The Roman empire lay to the south of Dacia, and it took plenty of money to run it. They started to feel the bottoms of the coffers as they dug in for more aureus and denarius. The kings of Dacia weren’t exactly bright when it came to not advertising their wealth. They advertised it, alright — so much so, that the Romans, who were allies with the Dacians, knew exactly where to look when their money was no longer sufficient.

What did the Romans do? Exactly what the Americans did when it came to Iraq. They invented a reason for going to war with the Dacians. They manufactured a dispute over the border between the Roman Empire and Dacia and once the pretext was in place, they invaded. They were pushed back the first time, but Trajan was persistent. After all, he didn’t have a choice. It was either Dacia’s money or he’d have to run Rome on a budget, and we all know how budget disputes work (hint: just have a look at current-day Washington, DC).

Before long, he’d succeeded in invading Dacia. He didn’t stop there though. He murdered virtually all of Dacia’s nobility, tore down all its cities and temples, erased any sign of Dacia’s culture, and began a decades-long exploitation of Dacia’s mineral reserves, pouring all of it into Rome’s hungry coffers. It’s estimated that he stole over 3,000 tons of gold and over 5,000 tons of silver, all in all. And he didn’t stop there, either. No, he colonized Dacia with Romans. He took all sorts of people from all corners of the Roman empire, people who were more than happy to rape and pillage their way across Dacia, and he let them pick their favorite spot and settle down with their loot. But that wasn’t enough for him, no. He had to build a monument, Trajan’s Column, to commemorate his murderous deeds. It still stands in Rome to this day, a monument to his legacy.

The Bush administration tried to do the same sort of thing in Iraq. They wanted to get at the oil reserves, they needed a pretext, they made it up and went in. But you see, things are a lot murkier in modern times. These days you can’t massacre people and suspend human rights like you used to be able to do it in ancient Rome. So getting at the oil proved to be a lot trickier than the Americans thought. They had to tack on a bunch of other goals to their mission, like “installing a democratic regime in Iraq”, “restoring peace and order to the country”, “training Iraq’s police and army”, “restoring Iraq’s infrastructure”, etc. How many years has it been since they went in? I lost count. They’re still not out of there, and I don’t know how much oil they’ve actually managed to get out of the whole ordeal. And how much money did they spend so far? I don’t want to think about it, because as an American taxpayer, I have to foot part of the bill for it…

I have no idea why the Americans went into Afghanistan. I think they had to do it in order to pump new life into the pretext for attacking Iraq, which was WMDs and Osama bin Laden. They went in there to get him but over time they found they had to tack on a bunch of other goals to their agenda, like in Iraq… And we’re still not out of there, nor will we be out of there any time soon…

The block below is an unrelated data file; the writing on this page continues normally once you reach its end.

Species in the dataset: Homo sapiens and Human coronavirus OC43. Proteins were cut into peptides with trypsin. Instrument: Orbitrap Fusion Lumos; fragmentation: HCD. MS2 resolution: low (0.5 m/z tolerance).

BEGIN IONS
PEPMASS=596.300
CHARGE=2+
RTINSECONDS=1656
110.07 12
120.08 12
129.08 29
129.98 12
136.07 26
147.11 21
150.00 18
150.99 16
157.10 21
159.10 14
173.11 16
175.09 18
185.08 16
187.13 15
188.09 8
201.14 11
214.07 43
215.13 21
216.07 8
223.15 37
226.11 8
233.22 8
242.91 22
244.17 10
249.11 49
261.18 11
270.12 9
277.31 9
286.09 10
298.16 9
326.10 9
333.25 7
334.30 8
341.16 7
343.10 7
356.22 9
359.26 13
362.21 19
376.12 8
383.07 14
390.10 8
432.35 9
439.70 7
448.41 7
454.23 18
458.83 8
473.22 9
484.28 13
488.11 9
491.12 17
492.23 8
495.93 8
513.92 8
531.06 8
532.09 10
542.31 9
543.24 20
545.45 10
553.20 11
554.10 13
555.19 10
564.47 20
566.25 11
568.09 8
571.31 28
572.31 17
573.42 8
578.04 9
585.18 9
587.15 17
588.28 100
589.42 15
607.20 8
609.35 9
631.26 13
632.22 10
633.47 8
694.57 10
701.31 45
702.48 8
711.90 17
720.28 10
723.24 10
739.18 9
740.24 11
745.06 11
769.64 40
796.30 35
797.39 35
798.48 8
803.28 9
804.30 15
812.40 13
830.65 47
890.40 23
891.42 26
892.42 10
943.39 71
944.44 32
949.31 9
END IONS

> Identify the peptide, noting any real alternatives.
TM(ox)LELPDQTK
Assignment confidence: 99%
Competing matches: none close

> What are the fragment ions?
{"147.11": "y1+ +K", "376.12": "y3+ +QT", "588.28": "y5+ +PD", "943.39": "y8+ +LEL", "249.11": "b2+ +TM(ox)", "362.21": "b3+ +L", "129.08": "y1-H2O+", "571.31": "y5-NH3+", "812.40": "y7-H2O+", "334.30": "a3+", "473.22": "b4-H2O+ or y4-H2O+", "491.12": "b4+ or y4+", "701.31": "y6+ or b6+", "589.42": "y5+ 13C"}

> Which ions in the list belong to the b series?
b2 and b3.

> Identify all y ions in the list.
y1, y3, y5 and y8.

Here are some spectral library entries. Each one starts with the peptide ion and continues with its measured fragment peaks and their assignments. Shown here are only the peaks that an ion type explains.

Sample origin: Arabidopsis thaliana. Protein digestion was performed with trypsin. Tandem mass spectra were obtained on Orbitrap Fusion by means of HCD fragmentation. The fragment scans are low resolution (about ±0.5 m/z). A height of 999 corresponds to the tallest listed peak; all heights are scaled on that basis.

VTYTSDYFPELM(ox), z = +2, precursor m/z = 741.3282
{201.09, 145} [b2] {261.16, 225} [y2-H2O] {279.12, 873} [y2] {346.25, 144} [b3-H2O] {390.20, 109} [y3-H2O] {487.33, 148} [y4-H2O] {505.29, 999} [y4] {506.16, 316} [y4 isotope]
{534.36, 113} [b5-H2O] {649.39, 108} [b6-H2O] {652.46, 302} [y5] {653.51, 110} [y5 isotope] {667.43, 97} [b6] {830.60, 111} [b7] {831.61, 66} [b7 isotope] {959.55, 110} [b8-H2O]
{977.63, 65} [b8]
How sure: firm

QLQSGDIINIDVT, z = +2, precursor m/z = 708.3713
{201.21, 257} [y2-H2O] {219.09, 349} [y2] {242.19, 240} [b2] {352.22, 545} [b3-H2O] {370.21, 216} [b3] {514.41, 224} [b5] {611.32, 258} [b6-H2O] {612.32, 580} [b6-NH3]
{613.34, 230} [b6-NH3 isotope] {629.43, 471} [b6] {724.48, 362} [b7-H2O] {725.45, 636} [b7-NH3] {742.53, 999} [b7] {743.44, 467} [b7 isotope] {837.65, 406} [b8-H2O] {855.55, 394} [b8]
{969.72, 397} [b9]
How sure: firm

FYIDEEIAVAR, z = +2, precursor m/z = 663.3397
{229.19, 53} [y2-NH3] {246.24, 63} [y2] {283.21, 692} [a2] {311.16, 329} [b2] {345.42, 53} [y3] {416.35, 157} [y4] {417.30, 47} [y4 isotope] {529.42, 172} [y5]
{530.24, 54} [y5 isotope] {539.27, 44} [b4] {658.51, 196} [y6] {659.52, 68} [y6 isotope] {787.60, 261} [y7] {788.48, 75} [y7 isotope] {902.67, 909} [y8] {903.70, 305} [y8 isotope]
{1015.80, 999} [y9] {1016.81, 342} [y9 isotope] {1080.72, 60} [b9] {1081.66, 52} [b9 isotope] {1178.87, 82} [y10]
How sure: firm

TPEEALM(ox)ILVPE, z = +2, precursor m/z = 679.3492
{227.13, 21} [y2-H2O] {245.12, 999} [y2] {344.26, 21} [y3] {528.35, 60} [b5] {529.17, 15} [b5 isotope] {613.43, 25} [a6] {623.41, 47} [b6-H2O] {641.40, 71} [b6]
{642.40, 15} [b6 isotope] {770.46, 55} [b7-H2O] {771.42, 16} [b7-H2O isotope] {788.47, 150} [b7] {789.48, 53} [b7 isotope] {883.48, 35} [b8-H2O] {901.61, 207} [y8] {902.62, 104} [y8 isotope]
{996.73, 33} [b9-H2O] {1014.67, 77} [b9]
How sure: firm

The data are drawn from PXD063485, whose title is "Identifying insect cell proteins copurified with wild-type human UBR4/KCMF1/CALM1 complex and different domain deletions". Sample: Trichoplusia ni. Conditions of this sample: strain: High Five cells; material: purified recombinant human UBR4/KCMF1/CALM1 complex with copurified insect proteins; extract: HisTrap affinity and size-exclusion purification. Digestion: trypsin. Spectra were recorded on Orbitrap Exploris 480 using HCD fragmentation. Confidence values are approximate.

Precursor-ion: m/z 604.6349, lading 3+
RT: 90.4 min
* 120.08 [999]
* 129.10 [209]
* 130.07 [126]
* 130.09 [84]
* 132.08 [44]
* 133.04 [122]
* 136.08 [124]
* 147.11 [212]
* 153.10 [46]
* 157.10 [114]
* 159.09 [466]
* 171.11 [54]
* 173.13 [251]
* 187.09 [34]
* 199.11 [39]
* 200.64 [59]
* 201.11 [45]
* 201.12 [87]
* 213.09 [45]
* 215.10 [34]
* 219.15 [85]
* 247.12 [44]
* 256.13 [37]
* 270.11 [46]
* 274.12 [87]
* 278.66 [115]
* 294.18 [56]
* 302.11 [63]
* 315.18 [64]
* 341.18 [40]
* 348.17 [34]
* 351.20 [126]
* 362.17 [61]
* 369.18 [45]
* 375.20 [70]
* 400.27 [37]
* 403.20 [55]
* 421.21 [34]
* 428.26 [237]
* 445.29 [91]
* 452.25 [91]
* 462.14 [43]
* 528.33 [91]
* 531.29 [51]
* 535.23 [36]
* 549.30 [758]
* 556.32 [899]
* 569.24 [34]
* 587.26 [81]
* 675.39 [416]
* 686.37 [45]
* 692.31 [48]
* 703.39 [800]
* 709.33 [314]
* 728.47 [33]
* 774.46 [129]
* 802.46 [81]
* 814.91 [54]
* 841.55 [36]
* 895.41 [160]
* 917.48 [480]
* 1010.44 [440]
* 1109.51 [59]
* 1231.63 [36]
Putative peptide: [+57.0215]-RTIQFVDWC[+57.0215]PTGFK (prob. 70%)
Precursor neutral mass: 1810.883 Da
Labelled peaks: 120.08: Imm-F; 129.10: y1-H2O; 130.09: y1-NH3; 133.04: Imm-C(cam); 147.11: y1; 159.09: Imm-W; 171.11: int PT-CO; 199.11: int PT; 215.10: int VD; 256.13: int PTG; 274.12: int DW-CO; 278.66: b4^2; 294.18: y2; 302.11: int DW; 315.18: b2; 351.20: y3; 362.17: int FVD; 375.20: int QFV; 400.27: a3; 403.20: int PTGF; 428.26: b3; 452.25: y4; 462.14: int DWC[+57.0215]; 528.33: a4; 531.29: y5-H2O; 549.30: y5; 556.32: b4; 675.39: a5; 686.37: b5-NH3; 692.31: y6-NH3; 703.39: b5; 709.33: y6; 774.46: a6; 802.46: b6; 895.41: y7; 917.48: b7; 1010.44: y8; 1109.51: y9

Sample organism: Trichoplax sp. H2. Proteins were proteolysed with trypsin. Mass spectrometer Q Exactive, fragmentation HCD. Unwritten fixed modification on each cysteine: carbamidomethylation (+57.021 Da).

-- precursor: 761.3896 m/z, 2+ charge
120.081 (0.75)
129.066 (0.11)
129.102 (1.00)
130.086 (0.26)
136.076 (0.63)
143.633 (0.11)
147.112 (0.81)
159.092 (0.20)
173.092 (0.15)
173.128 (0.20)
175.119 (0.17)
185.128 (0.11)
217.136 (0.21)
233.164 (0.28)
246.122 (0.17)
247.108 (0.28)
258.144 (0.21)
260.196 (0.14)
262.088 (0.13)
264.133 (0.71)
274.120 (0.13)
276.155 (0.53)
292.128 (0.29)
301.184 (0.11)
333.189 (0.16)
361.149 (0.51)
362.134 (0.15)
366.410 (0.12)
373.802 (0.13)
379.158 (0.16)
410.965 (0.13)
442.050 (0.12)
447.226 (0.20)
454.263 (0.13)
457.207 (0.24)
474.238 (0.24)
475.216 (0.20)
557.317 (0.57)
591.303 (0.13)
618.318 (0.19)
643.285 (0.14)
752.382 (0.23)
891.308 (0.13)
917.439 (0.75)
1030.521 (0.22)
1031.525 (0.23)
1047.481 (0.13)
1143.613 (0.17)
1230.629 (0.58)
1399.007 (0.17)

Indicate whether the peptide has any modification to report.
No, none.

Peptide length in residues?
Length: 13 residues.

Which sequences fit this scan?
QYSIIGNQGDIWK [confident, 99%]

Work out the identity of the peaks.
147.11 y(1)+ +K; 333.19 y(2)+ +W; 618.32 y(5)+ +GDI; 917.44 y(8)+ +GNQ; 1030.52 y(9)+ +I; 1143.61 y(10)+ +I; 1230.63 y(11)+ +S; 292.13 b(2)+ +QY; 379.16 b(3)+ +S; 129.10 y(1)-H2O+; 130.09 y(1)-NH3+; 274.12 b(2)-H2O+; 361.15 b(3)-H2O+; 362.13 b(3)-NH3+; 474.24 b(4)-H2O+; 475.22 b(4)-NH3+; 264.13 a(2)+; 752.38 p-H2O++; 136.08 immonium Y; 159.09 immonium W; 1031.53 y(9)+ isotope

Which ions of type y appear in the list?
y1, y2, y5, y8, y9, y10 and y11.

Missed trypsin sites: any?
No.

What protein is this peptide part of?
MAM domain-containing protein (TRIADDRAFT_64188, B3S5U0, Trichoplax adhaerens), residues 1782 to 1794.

The Americans tried a different approach with Egypt and Syria. They encouraged revolts (the CIA’s good at that sort of stuff, they’ve done it plenty before) and let their chosen “rebels” topple those governments. They also co-opted NATO, so they could share the costs and (unfortunately) the loot. The idea was to install people who favored them and hopefully that would make it easier to get at the oil reserves. Things were hit and miss for a while, but so far, so good, sort of… Again, things are a lot murkier these days, you just don’t get the same bang for your buck that you used to get back in the day. Things are on track for the oil contracts, but who knows… these rebel governments often turn on you, as they’ve done in the past and history speaks for itself there. We’ll see.

Let’s end this little trip through memory lane, shall we? I hope I’ve connected enough dots for you to see the whole picture, right? Emperor Trajan was the mythical “real American”. He was a go-getter. His empire had a problem and he went in there and solved it within a few years. Became a hero. The Romans revered him.

It didn’t go the same way for Dubya, although he wanted it so badly. The guy even went on a battleship, flew a fighter jet and said the war was over… about a decade before it even started to end, but hey, maybe history will be gentler on him, who knows.

Back to Romania (or Dacia). Whichever. It’s all the same, even now. Romania still has some gold left, because Trajan didn’t steal all of it. The technology of his time didn’t allow it, or he would have. And this time, the Americans (or is it Canadians) want it. Actually, they want the money, not necessarily the gold. In the end, it boils down to yet another exploitation of Romania. Except these days things are a lot murkier (I keep saying that). And the company that wants to steal abscond take buy Romania’s gold has found that they too have to tack on a few extra goals to their agenda in order to sell it. So they’ve promised to set up a village museum, to make sure they don’t pollute (they will actually poison the whole area with cyanide), to do a bunch of other pointless things, etc, but in the end it still boils down to 96% of the gold for them and 4% of it for the puppet Romanian government. What a steal!

The moral of the story is this: it sucks to be Romania. Actually, it sucks to be a country with any important natural reserves, because unless you’re the bully on the block, you will be invaded, raped, pillaged, colonized, stolen and partitioned — and this will happen to you over and over and over and over, throughout history, until you will no longer have anything worth stealing, in which case you will then have to become a bully and start doing unto others as they’ve done onto you.